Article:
Hegedus C, Daróczi L, Kökényesi V, Beke DL. Comparative microstructural study of the diffusion zone between NiCr alloy and different dental ceramics. J Dent Res 2002;81:334-7.  Back to cited text no. 17
Eliasson A, Arnelund CF, Johansson A. A clinical evaluation of cobalt-chromium metal-ceramic fixed partial dentures and crowns: A three- to seven-year retrospective study. J Prosthet Dent 2007;98:6-16.  Back to cited text no. 18
Sarantopoulos DM, Beck KA, Holsen R, Berzins DW. Corrosion of CoCr and NiCr dental alloys alloyed with palladium. J Prosthet Dent 2011;105:35-43.  Back to cited text no. 19
Wu Y, Moser JB, Jameson LM, Malone WF. The effect of oxidation heat treatment of porcelain bond strength in selected base metal alloys. J Prosthet Dent 1991;66:439-44.  Back to cited text no. 20
Trindade FZ, Anami LC, da Costa Lima JM, de Vasconcellos LG, Balducci I, Júnior LN, et al. The effect of a bonding agent and thermo-mechanical cycling on the bond strength of a glass-ceramic to gold and cobalt-chromium alloys. Appl Adhes Sci 2014;2:1-11.  Back to cited text no. 21
Oliveira de Vasconcellos LG, Silva LH, Reis de Vasconcellos LM, Balducci I, Takahashi FE, Bottino MA. Effect of airborne-particle abrasion and mechanico-thermal cycling on the flexural strength of glass ceramic fused to gold or cobalt-chromium alloy. J Prosthodont 2011;20:553-60.  Back to cited text no. 22
Oyafuso DK, Ozcan M, Bottino MA, Itinoche MK. Influence of thermal and mechanical cycling on the flexural strength of ceramics with titanium or gold alloy frameworks. Dent Mater 2008;24:351-6.  Back to cited text no. 23
Vásquez V, Ozcan M, Nishioka R, Souza R, Mesquita A, Pavanelli C. Mechanical and thermal cycling effects on the flexural strength of glass ceramics fused to titanium. Dent Mater J 2008;27:7-15.  Back to cited text no. 24
Fischer J, Zbären C, Stawarczyk B, Hämmerle CH. The effect of thermal cycling on metal-ceramic bond strength. J Dent 2009;37:549-53.  Back to cited text no. 25
Itinoche KM, Ozcan M, Bottino MA, Oyafuso D. Effect of mechanical cycling on the flexural strength of densely sintered ceramics. Dent Mater 2006;22:1029-34.  Back to cited text no. 26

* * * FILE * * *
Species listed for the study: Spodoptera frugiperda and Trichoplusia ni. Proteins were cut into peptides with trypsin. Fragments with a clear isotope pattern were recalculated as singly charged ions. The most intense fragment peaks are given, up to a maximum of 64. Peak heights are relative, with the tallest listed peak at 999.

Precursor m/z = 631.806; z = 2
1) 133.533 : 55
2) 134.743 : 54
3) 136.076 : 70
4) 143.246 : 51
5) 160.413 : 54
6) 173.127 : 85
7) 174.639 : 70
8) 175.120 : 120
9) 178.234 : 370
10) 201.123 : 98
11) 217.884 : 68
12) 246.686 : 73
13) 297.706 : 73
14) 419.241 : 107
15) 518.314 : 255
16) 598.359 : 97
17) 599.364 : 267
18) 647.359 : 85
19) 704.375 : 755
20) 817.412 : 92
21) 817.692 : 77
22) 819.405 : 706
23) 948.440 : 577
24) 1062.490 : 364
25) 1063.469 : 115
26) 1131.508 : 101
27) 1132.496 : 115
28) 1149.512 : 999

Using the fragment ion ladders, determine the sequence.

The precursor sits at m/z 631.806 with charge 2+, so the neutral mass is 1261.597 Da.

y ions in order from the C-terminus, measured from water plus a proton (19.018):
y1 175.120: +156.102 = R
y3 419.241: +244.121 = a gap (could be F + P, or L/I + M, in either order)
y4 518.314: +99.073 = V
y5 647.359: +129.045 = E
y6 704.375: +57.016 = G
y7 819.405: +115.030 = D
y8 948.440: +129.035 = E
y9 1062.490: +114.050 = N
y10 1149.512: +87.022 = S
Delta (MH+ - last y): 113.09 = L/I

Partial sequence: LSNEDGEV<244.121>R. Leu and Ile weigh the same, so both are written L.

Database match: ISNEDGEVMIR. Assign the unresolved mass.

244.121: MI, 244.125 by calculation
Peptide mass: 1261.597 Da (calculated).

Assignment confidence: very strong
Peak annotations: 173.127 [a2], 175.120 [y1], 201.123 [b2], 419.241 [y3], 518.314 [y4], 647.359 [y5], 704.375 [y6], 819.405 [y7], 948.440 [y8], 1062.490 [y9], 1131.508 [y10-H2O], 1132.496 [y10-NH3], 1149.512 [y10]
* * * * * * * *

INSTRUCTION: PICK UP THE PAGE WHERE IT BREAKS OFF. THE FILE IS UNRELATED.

Rosentritt M, Behr M, van der Zel JM, Feilzer AJ. Approach for valuating the influence of laboratory simulation. Dent Mater 2009;25:348-52.  Back to cited text no. 27
Gavelis JR, Lim SB, Guckes AD, Morency JD, Sozio RB. A comparison of the bond strength of two ceramometal systems. J Prosthet Dent 1982;48:424-8.  Back to cited text no. 28
Aslam A, Hassan S, Nayyer M, Ahmed B. Intraoral repair protocols for fractured metal-ceramic restorations-literature review. South Afr Dent J 2018;73:35-41.  Back to cited text no. 29
Ahmadzadeh A, Neshati A, Mousavi N, Epakchi S, Dabaghi Tabriz F, Sarbazi A. A comparison between shear bond strength of VMK master porcelain with three base-metal alloys (Ni-cr-T3, VeraBond, Super Cast) and one noble alloy (X-33) in metal-ceramic restorations. J Dent (Shiraz) 2013;14:191-6.  Back to cited text no. 30
Li KC, Ting S, Prior DJ, Waddell JN, Swain MV. Microstructural analysis of Co-Cr dental alloy at the metal-porcelain interface: A pilot study. N Z Dent J 2014;110:138-42.  Back to cited text no. 31
Homann F, Waddell JN, Swain MV. Influence of water, loading rate and bonder on the adhesion of porcelain to titanium. J Dent 2006;34:485-90.  Back to cited text no. 32
Al Hussaini I, Al Wazzan KA. Effect of surface treatment on bond strength of low-fusing porcelain to commercially pure titanium. J Prosthet Dent 2005;94:350-6.  Back to cited text no. 33
Ting S, Li KC, Waddell JN, Prior DJ, Jansen van Vuuren L, Swain MV. Influence of a tungsten metal conditioner on the adhesion and residual stress of porcelain bonded to cobalt-chromium alloy. J Prosthet Dent 2014;112:584-90.  Back to cited text no. 34
Yoo SY, Kim SK, Heo SJ, Koak JY, Kim JG. Effects of bonding agents on metal-ceramic bond strength of Co-Cr alloys fabricated by selective laser melting. Materials (Basel) 2020;13:E4322.  Back to cited text no. 35
de Mello CC, Bitencourt SB, Dos Santos DM, Pesqueira AA, Pellizzer EP, Goiato MC. The effect of surface treatment on shear bond strength between Y-TZP and veneer ceramic: A systematic review and meta-analysis. J Prosthod 2018;27:624-35.  Back to cited text no. 36


  [Figure 1], [Figure 2], [Figure 3], [Figure 4]

  [Table 1], [Table 2], [Table 3], [Table 4]


Similar in PUBMED
   Search Pubmed for
   Search in Google Scholar for
 Related articles
Access Statistics
Email Alert *
Add to My List *
* Registration required (free)  

  In this article
Materials and Me...
Article Figures
Article Tables

 Article Access Statistics
    PDF Downloaded154    
    Comments [Add]    

Recommend this journal